"I am 58. He is 60. We do not necessarily have time for another brothers' war. ... I have, however, the more modest hope that he might one day arrive at some sort of acceptance that belief in God is not necessarily a character fault," noted Peter Hitchens.

"I can only add that those who choose to argue in prose, even if it is very good prose, are unlikely to be receptive to a case which is most effectively couched in poetry."

'No go' zones in UK -- again

The alleged crime took place at the corner of Alum Rock and Ellesmere roads in Birmingham, England, where an officer spotted two missionaries distributing "God's Bridge to Eternal Life" tracts.

The controversial pamphlets contained comments such as, "Throughout history individuals have tried many ways to gain or earn eternal life, but every attempt has been unsuccessful." There were Bible verses, such as, "Not by works of righteousness, which we have done, but according to His mercy He saved us. Titus 3:5a."

What happened next has reopened a painful debate about so-called "no go zones," areas that may as well be off limits to British citizens who do not heed Islamic laws.

According to a statement by the Rev. Arthur Cunningham, the "police community support officer" told him "you're not allowed to preach ... here. This is a Muslim area. He said, 'You know, you guys are committing a hate crime here with what you're doing. I'm going to have to call you in and take you in.' Then he took his radio and he said something like, 'There's a hate crime in progress here. I need assistance.' "

This occurred three months ago, but legal actions by Cunningham and the Rev. Joseph Abraham have created a wave of new coverage. Both men carry American passports, although Abraham was born a Muslim in Egypt and then converted to Christianity.

While declining to discuss details, West Midlands Police officials have released statements saying their investigation found that the officer acted "with the best of intentions" and that "the PCSO has been offered guidance about what constitutes a hate crime and advice on communication style."

Another statement: "We would like to assure all communities that there are not any 'no go' areas in the West Midlands Police area and we will defend the rights of the individual to freedom of expression and religious faiths."

The "no go zone" debate began in earnest when Anglican Bishop Michael Nazir-Ali of Rochester, who was raised in Pakistan in a family with Christian and Muslim roots, expressed fears that England is splintering into segregated communities of citizens living "parallel lives."

"It is critically important to all that the freedom to discuss freely and perhaps to have our views changed, whether in politics, religion or science, be encouraged and not diminished," wrote Nazir-Ali, in a newspaper essay that led to death threats against him.

Christianity and Islam are both evangelistic faiths, which creates sparks when their traditional, growing forms collide. However, Christian evangelism is banned in many Muslim lands and some Christian converts have faced death sentences as apostates.

In the Alum Rock case, the missionaries freely admit they were seeking converts. Abraham and Cunningham insist that they were told they would be physically attacked if they dared to return.

"The actions and words used by the officers were intimidating and were calculated to warn and-or frighten our clients and to have the effect of deterring our clients from lawfully expressing their opinions and manifesting their beliefs and to have a chilling effect on the exercise by them of their right to manifest their beliefs," according to a document prepared for police by activists at the Christian Institute. "Our clients were left with the understanding that they could not express their religious beliefs in Alum Rock Road without committing a hate crime."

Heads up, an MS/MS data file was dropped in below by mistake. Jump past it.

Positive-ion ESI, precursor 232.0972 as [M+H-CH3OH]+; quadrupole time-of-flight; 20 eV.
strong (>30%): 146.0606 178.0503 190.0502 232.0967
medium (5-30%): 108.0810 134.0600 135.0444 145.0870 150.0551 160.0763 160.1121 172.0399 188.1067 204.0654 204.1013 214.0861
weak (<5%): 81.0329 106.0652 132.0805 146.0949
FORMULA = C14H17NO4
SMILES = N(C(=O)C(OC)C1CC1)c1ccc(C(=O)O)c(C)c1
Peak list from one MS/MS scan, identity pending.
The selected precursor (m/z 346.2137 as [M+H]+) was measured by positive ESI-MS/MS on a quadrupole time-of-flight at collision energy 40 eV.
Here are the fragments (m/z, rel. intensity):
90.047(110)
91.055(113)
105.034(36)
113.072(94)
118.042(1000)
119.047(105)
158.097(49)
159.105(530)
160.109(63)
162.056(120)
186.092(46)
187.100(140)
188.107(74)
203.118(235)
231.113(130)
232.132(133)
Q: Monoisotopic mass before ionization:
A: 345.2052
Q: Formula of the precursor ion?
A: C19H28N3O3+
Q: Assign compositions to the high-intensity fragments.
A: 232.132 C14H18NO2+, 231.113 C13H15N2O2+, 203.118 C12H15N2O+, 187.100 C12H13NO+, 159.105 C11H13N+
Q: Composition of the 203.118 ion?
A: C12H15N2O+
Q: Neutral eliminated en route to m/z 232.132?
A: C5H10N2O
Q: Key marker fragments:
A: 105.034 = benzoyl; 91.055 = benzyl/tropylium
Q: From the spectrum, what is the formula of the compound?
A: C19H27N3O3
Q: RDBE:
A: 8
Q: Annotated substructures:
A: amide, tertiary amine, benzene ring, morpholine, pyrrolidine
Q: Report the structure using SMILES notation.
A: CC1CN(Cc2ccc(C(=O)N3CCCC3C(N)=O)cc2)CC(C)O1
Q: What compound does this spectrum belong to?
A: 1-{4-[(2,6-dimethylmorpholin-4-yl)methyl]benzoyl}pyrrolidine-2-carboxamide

Meanwhile, the Daily Mail has reported that the officer involved in this incident is active in the local branch of the National Association of Muslim Police. The West Midlands police force also made recent headlines when it accused a BBC Dispatches program -- entitled "Undercover Mosques" -- of distorting Muslim statements about terrorism.

All of this has led to heightened tensions about how to balance Muslim concerns with British laws.

"Freedom is not, of course, absolute. It is only possible in the context of the Common Good, where the freedom of each has to be exercised with respect for the freedom of all," according to a new essay by Nazir-Ali, in Standpoint magazine.

"Freedom of belief, of expression, and the freedom to change one's belief are, however, vitally important for a free society, and the onus must be on those who wish to restrict these in any way to show why this is necessary. Nor can we say that such freedoms apply in some parts of the country and of the world and not in others."

What Wilberforce would do

It's rare to hear political leaders speak with candor when it comes to religion.

Imagine the angry newspaper headlines if a world-famous legislator dared to say: "I fear for the future of authentic faith in our country. We live in a time when the common man ... is thoroughly influenced by the current climate in which the cultural and educational elite propagates an anti-Christian message. We should take a look at what has happened in France and learn a lesson from it."

How would pundits respond if the same politico then said: "Is it any wonder ... that the spiritual condition of our country is of little concern to those who don't even educate their own children about true Christianity?"

Of course, a modern politician didn't air these blunt words on "Meet the Press." An 18th-century Member of Parliament named William Wilberforce published them in a British bestseller entitled "A Practical View of the Prevailing Religious System of Professed Christians in the Higher and Middle Classes in This Country, Contrasted with Real Christianity."